Writing in defence of political science in The THES's recent "Great Balloon Debate", Tim Bale argued that "one of the greatest dangers we face is a slide from democracy. Politicians are reducing their accountability and the electorate is becoming either alienated or apathetic. Don't ditch the only people who can expose these dangers and suggest solutions."
I like Bale's presumptuousness and chauvinism. But it is hardly the case that political scientists are uniquely empowered to address the problems of democracy. It is even arguable that they themselves are at least partly culpable for today's problematic state of democratic life. As advisors to politicos and statesmen, as mentors to the politically inspired and ambitious, and as authors of political theories and analyses, political scientists have good reason to pray for forgiveness as they leap from the balloon in favour of sociologists or - God forbid - economists or psychologists.
To his own credit, Bale does call our attention to the deepening crisis of western political life. And, presumably, he is not referring to the kinds of developments spoken of by his disciplinary colleagues, Samuel Huntington, Michael Crozier and Joji Watanuki, in their 1975 Trilateral Commission report, The Crisis of Democracy. Declaiming the legacy of the struggles of the 1960s to be an "excess of democracy", these three advocates for the rich and powerful anxiously called for initiatives to reduce popular political participation and limit the critical influence of university and media-based "value-oriented intellectuals". Indeed, I hope Bale would agree that the contemporary crisis of democracy is in good part a consequence of the past 20 years of class-war-from-above waged by our corporate and governing elites following the recommendation of Huntington et al.
Given the neoconservative bent of its editorial board - chaired by the renowned Seymour Martin Lipset and including Larry Diamond of the Hoover Institution, with Huntington himself functioning as a consulting editor - I figured that the Encyclopedia of Democracy was directly descended from the Trilateralists' crisis papers and, although Francis Fukuyama is not a contributor, that it was probably intended to serve as a "Reader's Companion to the End of History". After a generation of Reaganism and Thatcherism, social-democratic disarray and the collapse of the Soviet Union, I expected the work to be essentially a grand celebration of the historic and universal triumph of western capitalism and liberal-democratic politics. To a great extent it is; but, I must admit, it is also much more.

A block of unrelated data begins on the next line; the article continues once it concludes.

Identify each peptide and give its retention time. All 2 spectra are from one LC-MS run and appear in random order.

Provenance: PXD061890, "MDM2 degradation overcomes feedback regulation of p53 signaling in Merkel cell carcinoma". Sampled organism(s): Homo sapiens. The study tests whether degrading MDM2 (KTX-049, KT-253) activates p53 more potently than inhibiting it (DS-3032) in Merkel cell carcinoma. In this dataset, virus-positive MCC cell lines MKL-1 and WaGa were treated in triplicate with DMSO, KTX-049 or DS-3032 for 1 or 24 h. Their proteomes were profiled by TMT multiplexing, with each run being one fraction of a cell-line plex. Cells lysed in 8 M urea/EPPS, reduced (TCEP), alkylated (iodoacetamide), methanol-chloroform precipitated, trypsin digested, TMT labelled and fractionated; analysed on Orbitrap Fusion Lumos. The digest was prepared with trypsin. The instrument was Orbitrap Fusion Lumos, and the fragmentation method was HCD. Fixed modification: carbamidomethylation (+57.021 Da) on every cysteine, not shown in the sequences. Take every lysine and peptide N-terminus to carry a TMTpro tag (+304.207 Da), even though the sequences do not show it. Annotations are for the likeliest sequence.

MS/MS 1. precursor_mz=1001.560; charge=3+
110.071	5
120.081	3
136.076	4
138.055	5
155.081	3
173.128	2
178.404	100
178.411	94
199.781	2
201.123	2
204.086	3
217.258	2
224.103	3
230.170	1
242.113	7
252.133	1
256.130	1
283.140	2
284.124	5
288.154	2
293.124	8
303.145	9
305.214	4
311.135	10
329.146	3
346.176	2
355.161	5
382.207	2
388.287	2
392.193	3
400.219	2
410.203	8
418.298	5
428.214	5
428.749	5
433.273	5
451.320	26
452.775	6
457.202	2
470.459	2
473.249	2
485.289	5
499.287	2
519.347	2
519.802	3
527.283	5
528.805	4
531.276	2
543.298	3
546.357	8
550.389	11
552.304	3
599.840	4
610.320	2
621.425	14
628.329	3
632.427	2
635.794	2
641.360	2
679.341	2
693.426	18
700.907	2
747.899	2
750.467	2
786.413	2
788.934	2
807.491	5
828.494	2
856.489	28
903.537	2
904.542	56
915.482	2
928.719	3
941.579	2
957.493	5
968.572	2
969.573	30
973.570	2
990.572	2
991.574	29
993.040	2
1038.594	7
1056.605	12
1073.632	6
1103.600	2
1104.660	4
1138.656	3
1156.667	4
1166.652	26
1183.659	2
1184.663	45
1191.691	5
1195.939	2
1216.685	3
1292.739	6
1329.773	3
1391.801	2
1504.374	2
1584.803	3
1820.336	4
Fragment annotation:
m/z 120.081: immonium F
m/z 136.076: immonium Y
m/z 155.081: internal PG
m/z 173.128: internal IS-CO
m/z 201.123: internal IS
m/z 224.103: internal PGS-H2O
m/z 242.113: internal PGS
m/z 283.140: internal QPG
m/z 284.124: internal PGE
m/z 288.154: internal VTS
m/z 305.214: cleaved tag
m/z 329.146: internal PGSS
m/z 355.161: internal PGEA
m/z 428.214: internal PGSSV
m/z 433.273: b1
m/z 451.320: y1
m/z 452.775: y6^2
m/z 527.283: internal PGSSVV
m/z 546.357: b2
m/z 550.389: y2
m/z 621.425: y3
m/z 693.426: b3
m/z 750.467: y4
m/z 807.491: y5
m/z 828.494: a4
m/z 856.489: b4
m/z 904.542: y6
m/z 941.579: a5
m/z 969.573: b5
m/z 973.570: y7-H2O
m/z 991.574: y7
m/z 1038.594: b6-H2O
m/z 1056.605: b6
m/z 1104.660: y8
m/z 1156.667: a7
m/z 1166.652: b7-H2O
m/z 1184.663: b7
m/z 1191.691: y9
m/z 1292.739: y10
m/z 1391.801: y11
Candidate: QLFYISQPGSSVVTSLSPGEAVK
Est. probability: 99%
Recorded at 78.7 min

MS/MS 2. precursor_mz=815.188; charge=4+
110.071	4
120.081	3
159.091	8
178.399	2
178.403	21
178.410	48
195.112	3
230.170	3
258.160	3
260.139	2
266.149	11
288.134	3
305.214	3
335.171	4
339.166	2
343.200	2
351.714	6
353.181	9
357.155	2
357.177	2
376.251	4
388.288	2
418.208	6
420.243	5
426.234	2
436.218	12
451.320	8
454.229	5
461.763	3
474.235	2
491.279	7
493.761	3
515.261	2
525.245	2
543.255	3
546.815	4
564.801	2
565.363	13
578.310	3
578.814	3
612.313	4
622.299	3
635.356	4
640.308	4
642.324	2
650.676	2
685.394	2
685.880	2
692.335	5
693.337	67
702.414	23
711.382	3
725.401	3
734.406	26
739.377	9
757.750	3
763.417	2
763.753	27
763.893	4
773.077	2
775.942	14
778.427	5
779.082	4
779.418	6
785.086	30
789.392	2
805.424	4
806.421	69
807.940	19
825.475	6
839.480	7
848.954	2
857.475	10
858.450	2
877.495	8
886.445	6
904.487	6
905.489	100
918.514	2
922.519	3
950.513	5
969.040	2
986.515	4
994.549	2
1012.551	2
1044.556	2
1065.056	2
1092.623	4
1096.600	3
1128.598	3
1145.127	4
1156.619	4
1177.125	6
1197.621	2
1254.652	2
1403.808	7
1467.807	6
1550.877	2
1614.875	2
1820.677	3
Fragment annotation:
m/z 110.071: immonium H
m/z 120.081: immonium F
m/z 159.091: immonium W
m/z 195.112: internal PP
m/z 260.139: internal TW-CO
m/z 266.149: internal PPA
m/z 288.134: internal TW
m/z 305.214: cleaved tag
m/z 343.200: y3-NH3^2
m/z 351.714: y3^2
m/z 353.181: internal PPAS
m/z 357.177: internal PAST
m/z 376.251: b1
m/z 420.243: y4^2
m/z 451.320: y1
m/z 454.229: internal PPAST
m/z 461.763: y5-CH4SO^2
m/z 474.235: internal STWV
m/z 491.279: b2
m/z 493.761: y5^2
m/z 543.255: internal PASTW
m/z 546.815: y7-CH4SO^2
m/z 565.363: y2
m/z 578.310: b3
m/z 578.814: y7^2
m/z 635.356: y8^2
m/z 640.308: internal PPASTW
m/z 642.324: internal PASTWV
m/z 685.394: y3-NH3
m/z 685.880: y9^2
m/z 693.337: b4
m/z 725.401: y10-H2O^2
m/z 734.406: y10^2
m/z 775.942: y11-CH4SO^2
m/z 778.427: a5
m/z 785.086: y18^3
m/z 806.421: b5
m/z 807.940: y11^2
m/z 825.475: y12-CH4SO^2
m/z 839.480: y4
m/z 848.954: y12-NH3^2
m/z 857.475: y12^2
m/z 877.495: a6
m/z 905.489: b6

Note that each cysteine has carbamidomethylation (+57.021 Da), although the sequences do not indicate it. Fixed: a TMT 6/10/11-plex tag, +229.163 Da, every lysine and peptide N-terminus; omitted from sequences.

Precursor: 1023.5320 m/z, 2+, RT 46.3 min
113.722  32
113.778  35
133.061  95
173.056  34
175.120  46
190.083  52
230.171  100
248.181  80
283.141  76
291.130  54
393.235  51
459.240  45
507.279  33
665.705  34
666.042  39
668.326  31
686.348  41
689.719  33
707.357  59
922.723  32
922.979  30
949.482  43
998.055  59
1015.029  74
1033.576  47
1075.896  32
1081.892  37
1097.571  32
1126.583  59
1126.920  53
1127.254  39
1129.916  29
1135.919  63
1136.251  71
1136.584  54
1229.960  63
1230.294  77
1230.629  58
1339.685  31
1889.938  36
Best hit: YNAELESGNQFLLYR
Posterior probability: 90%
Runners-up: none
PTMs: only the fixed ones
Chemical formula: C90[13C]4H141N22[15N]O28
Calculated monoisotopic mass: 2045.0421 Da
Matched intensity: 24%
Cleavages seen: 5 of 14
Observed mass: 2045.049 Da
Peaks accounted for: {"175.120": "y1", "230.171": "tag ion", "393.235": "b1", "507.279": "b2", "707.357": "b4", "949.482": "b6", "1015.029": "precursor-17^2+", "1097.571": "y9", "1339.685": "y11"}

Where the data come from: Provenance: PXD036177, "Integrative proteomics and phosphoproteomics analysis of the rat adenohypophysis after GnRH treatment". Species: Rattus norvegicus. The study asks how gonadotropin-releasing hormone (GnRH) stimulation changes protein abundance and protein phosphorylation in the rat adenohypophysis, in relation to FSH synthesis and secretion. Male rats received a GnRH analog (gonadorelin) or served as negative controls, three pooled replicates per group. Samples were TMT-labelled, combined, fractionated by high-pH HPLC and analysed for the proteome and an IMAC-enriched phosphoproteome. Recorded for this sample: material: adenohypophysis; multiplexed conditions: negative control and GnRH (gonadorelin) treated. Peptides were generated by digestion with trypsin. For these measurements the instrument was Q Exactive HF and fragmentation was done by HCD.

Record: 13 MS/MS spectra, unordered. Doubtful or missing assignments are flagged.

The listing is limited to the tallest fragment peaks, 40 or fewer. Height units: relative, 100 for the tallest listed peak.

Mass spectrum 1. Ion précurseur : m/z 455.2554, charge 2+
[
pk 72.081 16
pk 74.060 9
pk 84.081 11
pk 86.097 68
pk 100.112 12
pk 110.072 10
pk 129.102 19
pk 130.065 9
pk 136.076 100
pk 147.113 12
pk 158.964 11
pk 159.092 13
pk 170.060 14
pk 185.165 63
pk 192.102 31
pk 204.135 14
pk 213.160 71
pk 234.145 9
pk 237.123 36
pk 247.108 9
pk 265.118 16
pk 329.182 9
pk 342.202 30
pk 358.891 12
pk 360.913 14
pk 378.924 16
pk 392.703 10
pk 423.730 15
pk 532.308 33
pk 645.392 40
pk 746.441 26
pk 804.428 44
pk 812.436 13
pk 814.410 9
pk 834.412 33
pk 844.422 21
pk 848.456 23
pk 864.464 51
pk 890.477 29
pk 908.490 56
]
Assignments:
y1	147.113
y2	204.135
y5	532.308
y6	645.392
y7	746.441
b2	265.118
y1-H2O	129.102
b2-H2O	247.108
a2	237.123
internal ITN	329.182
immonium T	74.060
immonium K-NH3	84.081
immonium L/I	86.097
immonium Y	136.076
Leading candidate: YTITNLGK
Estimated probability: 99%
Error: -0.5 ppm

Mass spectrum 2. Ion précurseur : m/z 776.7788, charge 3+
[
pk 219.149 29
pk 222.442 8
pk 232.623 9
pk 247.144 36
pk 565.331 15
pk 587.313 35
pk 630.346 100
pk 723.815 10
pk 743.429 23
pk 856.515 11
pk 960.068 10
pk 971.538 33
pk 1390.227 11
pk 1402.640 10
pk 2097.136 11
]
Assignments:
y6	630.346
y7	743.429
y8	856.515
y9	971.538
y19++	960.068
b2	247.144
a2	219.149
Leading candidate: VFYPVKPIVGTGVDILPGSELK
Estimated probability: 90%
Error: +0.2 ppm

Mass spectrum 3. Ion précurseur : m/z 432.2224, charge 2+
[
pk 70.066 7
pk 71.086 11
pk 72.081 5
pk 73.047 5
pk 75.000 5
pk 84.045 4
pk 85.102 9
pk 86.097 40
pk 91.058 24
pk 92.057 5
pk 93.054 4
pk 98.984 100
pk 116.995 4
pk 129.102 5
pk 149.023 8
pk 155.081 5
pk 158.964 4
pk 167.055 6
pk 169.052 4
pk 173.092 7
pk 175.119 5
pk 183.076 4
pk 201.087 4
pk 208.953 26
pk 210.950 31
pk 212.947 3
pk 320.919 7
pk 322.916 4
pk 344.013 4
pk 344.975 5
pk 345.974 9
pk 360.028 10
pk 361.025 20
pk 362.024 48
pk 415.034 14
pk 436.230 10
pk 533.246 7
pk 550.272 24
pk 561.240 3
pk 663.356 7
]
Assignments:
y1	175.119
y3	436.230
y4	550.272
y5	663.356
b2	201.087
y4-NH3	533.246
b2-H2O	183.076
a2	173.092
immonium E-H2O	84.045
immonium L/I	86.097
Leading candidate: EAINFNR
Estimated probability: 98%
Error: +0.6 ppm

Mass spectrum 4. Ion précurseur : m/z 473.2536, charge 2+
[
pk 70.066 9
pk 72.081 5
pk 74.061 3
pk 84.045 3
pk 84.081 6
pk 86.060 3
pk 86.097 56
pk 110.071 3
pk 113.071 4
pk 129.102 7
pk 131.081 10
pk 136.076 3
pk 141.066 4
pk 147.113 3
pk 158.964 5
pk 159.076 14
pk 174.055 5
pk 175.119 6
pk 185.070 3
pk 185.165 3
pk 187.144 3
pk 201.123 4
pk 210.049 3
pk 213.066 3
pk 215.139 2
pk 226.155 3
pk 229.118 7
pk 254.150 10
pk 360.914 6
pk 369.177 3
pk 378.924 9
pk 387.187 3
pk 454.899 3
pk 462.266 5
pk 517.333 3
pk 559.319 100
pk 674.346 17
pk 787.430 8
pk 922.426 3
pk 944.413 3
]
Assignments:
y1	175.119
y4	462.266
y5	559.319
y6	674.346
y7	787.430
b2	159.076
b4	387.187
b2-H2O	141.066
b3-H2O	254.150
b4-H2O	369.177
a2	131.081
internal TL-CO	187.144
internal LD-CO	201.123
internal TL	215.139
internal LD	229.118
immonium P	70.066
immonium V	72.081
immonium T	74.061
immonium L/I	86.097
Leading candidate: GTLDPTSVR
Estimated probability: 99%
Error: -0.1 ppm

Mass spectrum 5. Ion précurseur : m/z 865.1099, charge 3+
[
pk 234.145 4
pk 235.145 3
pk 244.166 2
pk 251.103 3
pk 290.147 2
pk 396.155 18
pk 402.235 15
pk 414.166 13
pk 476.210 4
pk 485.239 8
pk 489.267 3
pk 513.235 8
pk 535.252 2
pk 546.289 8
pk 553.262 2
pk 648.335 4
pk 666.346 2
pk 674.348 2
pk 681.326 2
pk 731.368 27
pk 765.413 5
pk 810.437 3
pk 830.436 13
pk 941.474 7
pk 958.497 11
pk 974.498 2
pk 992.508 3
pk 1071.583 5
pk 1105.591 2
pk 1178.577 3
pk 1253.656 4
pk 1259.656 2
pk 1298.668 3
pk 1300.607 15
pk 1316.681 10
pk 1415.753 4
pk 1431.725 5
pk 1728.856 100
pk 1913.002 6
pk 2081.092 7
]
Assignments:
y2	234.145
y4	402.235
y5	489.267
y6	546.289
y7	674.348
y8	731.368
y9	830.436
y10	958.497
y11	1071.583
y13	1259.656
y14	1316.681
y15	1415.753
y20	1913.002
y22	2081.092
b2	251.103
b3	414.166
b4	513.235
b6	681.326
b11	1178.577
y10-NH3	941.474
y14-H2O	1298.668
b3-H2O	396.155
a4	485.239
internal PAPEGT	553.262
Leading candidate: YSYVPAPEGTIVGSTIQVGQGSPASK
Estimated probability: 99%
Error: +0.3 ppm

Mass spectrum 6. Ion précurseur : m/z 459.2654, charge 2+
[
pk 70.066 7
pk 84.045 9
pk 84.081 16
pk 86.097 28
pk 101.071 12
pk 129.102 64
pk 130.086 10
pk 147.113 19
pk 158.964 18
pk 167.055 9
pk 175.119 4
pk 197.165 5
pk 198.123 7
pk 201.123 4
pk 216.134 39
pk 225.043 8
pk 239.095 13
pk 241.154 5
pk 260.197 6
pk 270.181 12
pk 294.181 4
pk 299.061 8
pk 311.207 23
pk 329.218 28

Five years in the making, this four-volume, 1,554-page, one-million word encyclopedia contains 417 articles authored by 253 scholars. Ranging in length from 300-8,500 words, accompanied by maps, tables, pictures and suggestions for further reading, the entries include surveys and portraits of countries and regions, historical eras and events, movements and individuals, and concepts and issues. Additionally, there is an editors' preface, an introduction by Lipset, an appendix of 20 primary documents and a comprehensive index conveniently reproduced in the back of each volume .
Though drawn mostly from the United States, the roster of contributors is international: there are 25 British academics, and many of the authors are rather distinguished figures. Also, to the editors' credit, while Marxian and radical political scientists are seriously under-represented, the line-up is not limited simply to conservatives. Along with the many entries by the latter, there are also articles by left-progressives like Benjamin Barber, Chantal Mouffe, Claus Offe, Bertell Ollman and the more senior Lewis Coser.
Geographically speaking, coverage is truly global. Though not every nation-state is accorded its own entry, every country is eventually covered by way of the regional articles. But Scottish and Welsh nationalists will be disappointed to find that England, Scotland and Wales are dealt with solely and collectively in terms of the "United Kingdom". In fact, little attention is given to Celtic nationalist movements outside of Ireland, though seven pages are devoted to the "Scottish Enlightenment".